I have a hard time acknowledging that maybe…sometimes…once in awhile…there might be good qualities I have that are not necessarily common to everyone in the world.
Even typing that sentence I’m like…nah…I everyone does that good thing I do.
It’s not that I think everyone is inherently awesome and good, or that I think I’m inherently not good. It’s just that I don’t think there’s anything special about me that would make my good traits that unusual or unique. I just assume any characteristic that is special and good in me exists in everyone because I am too [insert appropriate derogatory characteristics here: lazy, boring, selfish, narcissistic] to really have any inherently interesting and good quality.
Does any of that make sense?
A perfect example is people who are just AMAZED at the stuff I do. And I constantly try to point out to people: I am NOT doing anything more than you are doing. I’m just doing different things that show up more on Facebook. For example, I don’t clean my floors or scrub my toilets but once a month before family dinner. I cook meals that require less than 5 minutes of prep time. I don’t fold clothes. I don’t iron. I don’t fix my hair or do my makeup. I don’t go to church. I don’t have to commute for my job. I don’t have to even shower for work. There are TONS of things that the average person does during the day that I don’t do…so I get much more time to do the FUN stuff. And deep down? I feel like that’s pretty selfish of me. So, I don’t like it when people try to compliment me for doing things like – training for endurance races – because I’m making a lot of sacrifices that might affect my family, just so I can do that stuff. Also? I have circumstances (like working from home) that are not anything complimentary of ME, but just lucky, so I don’t like taking those type of things as compliments. The only things that allows me to DO all of the things I DO are 1) Luck and 2) Selfishness.
In other words, if you had the luck and the selfishness I had? You could train for marathons too!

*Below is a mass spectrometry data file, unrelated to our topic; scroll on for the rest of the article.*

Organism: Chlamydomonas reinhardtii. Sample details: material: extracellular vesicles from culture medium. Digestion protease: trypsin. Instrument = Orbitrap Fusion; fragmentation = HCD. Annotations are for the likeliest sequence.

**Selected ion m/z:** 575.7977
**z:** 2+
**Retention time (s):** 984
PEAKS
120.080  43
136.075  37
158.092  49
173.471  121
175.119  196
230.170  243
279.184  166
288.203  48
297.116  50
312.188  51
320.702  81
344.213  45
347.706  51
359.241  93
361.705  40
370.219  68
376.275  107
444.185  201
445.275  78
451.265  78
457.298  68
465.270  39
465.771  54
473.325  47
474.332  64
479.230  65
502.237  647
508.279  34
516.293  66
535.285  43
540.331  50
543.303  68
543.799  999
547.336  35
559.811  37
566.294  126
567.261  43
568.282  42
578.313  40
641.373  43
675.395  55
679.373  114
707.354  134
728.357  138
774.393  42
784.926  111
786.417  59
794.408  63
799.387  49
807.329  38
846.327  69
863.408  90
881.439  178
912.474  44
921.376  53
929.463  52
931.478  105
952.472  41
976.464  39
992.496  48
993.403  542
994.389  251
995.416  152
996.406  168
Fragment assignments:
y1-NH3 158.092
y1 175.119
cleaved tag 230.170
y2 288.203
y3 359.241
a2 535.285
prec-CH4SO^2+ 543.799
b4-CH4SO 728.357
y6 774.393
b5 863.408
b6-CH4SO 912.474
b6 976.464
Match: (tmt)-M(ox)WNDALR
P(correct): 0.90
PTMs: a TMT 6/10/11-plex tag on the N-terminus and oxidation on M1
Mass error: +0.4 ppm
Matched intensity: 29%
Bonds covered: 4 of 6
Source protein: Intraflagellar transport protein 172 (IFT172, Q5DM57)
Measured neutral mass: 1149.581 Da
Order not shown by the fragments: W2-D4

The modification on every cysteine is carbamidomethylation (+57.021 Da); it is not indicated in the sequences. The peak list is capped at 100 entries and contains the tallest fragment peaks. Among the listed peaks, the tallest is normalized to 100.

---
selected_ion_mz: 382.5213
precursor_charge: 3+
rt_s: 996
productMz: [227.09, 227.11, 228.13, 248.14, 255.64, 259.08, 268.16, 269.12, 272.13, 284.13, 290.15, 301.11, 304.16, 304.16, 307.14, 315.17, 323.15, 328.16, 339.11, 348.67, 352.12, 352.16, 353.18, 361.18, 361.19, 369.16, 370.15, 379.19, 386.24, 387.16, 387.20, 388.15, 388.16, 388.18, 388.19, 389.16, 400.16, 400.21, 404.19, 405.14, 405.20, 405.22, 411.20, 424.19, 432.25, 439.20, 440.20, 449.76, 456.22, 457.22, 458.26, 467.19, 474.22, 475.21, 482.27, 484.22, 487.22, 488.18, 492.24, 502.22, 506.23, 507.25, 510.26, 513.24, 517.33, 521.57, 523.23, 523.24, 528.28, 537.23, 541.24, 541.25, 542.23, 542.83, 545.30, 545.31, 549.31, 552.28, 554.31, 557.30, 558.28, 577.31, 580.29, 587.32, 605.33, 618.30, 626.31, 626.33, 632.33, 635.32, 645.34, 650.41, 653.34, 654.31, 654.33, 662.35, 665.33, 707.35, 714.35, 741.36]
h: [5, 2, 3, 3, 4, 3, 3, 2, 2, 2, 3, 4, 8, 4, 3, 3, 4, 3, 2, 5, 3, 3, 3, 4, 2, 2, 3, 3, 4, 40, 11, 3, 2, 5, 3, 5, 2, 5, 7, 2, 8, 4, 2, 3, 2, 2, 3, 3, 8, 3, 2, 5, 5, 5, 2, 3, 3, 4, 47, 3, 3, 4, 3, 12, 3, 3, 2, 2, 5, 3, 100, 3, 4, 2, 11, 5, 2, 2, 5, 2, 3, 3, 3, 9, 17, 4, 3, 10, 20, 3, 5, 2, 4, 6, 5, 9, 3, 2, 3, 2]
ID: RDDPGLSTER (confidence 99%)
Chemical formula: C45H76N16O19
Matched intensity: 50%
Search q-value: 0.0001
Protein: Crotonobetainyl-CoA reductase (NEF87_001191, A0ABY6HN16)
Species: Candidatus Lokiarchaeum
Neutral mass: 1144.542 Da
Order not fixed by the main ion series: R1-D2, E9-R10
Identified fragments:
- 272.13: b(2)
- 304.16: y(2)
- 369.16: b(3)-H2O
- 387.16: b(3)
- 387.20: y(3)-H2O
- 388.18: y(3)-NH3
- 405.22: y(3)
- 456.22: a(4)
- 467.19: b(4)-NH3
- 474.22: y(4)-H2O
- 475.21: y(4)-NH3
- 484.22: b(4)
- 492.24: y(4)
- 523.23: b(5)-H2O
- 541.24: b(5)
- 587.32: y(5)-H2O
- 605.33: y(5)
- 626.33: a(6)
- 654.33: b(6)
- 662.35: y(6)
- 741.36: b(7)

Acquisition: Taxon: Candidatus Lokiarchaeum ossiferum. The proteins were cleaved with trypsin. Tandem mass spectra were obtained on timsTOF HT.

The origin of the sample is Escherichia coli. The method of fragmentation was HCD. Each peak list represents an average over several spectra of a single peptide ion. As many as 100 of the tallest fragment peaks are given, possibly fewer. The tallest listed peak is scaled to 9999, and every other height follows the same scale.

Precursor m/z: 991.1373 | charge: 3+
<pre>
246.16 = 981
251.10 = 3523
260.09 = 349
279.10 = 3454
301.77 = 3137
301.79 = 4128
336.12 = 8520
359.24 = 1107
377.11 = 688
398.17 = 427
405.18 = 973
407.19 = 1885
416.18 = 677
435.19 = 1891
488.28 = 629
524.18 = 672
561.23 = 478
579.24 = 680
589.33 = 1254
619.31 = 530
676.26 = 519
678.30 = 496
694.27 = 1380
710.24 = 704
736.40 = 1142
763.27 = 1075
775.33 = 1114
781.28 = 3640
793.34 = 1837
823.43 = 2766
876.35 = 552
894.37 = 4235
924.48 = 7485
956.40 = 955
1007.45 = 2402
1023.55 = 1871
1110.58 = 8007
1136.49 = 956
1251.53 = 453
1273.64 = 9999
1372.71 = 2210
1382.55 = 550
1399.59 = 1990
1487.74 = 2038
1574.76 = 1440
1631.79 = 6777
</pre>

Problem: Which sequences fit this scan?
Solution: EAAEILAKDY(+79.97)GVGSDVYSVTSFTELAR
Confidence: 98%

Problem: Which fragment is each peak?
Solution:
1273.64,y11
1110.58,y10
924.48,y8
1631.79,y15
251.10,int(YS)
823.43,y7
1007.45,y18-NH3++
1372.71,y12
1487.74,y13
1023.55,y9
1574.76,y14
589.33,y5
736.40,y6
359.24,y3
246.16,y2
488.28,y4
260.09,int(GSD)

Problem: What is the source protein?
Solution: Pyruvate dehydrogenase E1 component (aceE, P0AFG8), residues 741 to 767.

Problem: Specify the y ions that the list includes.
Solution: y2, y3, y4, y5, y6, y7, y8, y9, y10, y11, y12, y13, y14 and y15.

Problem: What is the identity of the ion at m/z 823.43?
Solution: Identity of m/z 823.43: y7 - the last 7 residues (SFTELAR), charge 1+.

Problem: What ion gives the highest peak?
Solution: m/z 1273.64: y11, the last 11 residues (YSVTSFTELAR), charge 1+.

So! Me: Unable to see any “good” quality I may have as “good” or “unique” in any way.
BUT! You see these pictures after our marathon that FOUR different friends took of you:
And you think about the good headspace you were in for your entire race that had you smiling and happy most of the time…and you hear so many people make comments about how happy you looked and you start to think…
Okay…maybe this is a characteristic that not EVERYONE in the ENTIRE WORLD has: Extreme joy when running a marathon.
A lot of it was – of course – just having that elusive “good day“. But most of it was due to an OVERWHELMING feeling of gratitude during the entire race on Saturday.
Gratitude towards my city and the super-supportive running community.
Gratitude towards volunteers standing in the rain.
Gratitude towards police and HEMSI who provided tons of aid to our racers.
Gratitude towards friends and family who came out to cheer.
But the majority of the gratitude, the part that probably makes it the most unique, was just me being grateful for MY body and MY life that gave ME the opportunity to run that marathon. I felt so INCREDIBLY lucky to have a life and a body that allowed me to be out there. I’ve heard several stories about people who have to stop running for various reasons (my husband is actually on the temporary injured list himself) and then several people who can’t run – either because of their life or their body. And I just couldn’t help but be so grateful that my body was able to run, and that my life allowed me to to train for that day, and to run that race.
I couldn’t help but smile.
It was weird, because I’m not sure I’ve ever experienced that on a race. Just that feeling that I am so very blessed to be running a marathon. I mean, how many people want to do that but can’t because their lifestyle or their bodies don’t let them. Or what about people who’s lifestyles and bodies WOULD let them but they don’t have the confidence or the supportive community to encourage them. I have ALL of it. The healthy body. The flexible lifestyle, the supportive family and community. All of the perfect pieces to put me at the start-line of that marathon.
And I just felt overwhelmingly grateful and lucky and I felt like I owed it to everyone else who couldn’t be there to be HAPPY. There are dozens of people just in my own life who would have loved to have the opportunities and the health to be there that day, but couldn’t. So, for THEM, I wanted to be happy. Be joyful. Be grateful.
So, when people commented on my smiles and my joy and my enthusiasm…I tried to take a moment to thank them and a moment to recognize that maybe I was unique in this type of feeling and maybe I should be grateful for that too.
I guess my biggest takeaway from this marathon is that feeling. That feeling of being blessed to be running. I hope I can channel that again at my next race because I’d love to always be in touch with that feeling of gratitude so I could always be as joyful about the experience as I was on Saturday.